This wine received its own DOC in 2009 for the unique tasting notes it acquires by deviating from the Valpolicella Classico. After the first fermentation process, the Classico wine is pressed all over again with the skins of the Amarone (partially dried Valpolicella grapes). The result is a wine with an intense ruby color, with aromatic notes of spice, cocoa, and red fruit. It is warming on the palate, balanced by well-rounded tannins.
The Valpolicella Ripasso is sometimes called a California Cabernet drinker’s gateway to Italian wines because it draws out the umami flavor in food. Earthy risottos and mushroom-filled pastas pair well with a glass or three. It is also a trusty companion for hearty dishes like roasted veal or lamb, or braised or barbequed red meats like steak, sausage, and game. Ripasso also goes well with aged cheeses like Parmigiano-Reggiano.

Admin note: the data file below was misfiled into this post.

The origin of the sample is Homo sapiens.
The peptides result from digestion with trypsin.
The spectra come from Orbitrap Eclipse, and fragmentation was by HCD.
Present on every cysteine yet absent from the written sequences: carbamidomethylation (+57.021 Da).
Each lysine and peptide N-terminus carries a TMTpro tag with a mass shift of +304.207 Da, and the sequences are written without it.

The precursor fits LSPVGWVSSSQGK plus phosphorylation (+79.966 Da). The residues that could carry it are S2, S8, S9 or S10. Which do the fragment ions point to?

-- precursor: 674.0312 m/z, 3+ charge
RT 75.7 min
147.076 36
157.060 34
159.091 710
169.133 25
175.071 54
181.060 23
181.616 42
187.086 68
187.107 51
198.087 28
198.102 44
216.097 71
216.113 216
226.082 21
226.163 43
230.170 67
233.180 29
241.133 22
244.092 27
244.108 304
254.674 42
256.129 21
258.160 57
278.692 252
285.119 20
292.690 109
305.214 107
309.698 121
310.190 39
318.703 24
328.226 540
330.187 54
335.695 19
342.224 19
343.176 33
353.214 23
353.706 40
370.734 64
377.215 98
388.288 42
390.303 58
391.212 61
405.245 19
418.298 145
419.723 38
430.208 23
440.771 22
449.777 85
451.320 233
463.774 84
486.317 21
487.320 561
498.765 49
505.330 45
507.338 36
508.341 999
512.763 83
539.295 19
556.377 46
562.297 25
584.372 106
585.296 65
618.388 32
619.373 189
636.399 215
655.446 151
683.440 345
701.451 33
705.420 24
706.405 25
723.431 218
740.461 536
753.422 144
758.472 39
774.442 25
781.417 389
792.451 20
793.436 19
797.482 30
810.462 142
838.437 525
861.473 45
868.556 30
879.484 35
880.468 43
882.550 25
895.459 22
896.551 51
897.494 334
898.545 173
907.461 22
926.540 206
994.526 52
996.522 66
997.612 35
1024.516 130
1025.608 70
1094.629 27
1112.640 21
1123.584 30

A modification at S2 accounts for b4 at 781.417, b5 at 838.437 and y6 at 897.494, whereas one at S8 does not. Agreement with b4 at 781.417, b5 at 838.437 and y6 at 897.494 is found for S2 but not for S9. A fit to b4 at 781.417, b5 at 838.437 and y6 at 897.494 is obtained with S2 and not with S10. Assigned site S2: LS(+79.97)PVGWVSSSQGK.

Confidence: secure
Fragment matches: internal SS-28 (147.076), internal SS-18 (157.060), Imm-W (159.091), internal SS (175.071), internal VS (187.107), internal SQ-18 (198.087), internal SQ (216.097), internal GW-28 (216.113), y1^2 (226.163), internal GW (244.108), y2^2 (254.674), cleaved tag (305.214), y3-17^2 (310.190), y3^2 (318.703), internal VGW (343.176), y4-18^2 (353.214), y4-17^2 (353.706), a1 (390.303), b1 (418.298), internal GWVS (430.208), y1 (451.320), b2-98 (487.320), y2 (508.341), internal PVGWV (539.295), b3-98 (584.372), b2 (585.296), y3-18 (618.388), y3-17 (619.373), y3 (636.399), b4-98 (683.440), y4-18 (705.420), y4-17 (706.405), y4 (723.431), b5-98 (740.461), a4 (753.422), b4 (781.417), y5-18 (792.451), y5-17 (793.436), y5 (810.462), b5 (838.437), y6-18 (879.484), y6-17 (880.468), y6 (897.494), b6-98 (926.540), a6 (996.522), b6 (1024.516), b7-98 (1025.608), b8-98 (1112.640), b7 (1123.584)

Valpolicella is a grape from Veneto. At the same time, it is an all-encompassing name for five different wines—three of which have their own controlled designation of origin. Its name means “valley of river deposits” and because of this one product, the area has earned the name “pearl of Verona”. This was especially true in the 15th and 16th centuries, when the Turkish blockade around Venetian ports made the people of Italy focus more of their attention on local wines than those from abroad.
Store unopened red wines in a cool, dry, and dark place safe from constant vibration. Keep your bottle horizontal in a wine rack or cellar to retain the moistness of the cork. The ideal temperature for storage is between 16 to 18°C. Once opened, a bottle will be good for 3 to 5 days standing upright in the refrigerator.